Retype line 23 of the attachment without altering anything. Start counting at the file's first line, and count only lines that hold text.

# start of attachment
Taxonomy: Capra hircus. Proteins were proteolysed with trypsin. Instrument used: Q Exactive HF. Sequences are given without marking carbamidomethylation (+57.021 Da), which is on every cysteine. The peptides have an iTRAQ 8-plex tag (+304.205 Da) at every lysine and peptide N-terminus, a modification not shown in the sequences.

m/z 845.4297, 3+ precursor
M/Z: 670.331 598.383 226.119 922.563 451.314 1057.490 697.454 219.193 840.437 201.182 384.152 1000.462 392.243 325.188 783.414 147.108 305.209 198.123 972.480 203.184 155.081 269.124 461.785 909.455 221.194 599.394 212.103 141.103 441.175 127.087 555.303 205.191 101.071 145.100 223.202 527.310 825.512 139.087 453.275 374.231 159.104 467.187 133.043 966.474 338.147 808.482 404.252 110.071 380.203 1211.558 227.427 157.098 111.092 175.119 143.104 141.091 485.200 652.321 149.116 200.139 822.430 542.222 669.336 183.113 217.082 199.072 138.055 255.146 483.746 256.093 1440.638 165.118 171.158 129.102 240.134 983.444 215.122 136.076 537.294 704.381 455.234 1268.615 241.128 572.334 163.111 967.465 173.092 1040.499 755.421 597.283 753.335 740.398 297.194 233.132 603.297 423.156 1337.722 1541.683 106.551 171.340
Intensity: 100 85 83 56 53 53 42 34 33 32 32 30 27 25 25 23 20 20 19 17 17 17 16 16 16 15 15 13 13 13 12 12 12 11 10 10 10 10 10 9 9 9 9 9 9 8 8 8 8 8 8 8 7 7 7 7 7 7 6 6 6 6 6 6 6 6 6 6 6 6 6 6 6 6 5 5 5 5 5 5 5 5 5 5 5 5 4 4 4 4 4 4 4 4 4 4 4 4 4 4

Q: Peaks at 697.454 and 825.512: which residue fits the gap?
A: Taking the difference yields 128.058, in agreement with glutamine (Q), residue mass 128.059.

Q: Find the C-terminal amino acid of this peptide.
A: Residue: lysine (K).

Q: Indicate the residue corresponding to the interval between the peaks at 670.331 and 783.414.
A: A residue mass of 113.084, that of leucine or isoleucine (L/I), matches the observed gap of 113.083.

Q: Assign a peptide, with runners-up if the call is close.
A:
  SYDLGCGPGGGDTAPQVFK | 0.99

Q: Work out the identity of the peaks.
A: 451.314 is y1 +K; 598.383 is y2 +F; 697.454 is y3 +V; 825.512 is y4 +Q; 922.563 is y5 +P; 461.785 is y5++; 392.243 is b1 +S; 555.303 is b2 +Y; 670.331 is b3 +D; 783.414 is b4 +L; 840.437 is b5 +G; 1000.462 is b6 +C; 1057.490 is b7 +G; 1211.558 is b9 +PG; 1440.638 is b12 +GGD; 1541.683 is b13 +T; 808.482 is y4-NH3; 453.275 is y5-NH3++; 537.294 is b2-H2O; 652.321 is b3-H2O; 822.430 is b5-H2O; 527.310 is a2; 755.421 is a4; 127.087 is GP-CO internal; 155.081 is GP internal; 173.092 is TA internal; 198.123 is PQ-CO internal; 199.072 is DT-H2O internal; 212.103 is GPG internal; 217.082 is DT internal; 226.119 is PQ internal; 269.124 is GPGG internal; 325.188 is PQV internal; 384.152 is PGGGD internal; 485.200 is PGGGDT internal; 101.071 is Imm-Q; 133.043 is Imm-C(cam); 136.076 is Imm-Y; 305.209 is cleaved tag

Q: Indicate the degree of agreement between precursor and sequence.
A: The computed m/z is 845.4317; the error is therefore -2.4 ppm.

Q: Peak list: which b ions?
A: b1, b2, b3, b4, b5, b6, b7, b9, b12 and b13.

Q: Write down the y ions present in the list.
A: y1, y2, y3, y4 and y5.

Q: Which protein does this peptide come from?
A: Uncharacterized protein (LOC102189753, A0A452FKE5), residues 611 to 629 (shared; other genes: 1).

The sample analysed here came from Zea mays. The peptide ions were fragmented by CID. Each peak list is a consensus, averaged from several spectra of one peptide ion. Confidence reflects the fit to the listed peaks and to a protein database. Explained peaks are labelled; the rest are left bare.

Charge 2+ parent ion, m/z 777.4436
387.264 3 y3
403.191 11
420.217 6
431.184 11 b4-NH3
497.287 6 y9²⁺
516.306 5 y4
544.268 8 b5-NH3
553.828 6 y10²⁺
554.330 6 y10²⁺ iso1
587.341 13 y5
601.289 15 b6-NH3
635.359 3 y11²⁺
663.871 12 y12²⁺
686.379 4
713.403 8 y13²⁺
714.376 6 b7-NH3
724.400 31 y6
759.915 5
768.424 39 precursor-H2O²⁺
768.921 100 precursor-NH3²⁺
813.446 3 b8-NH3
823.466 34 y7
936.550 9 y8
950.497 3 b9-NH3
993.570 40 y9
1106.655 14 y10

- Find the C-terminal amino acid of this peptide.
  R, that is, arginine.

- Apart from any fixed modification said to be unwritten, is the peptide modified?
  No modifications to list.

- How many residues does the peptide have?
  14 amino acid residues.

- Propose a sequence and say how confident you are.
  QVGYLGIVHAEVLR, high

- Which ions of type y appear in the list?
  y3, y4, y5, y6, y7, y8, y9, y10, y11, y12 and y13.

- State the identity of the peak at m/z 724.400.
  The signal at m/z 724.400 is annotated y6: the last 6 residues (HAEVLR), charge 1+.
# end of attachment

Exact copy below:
A: Uncharacterized protein (LOC102189753, A0A452FKE5), residues 611 to 629 (shared; other genes: 1).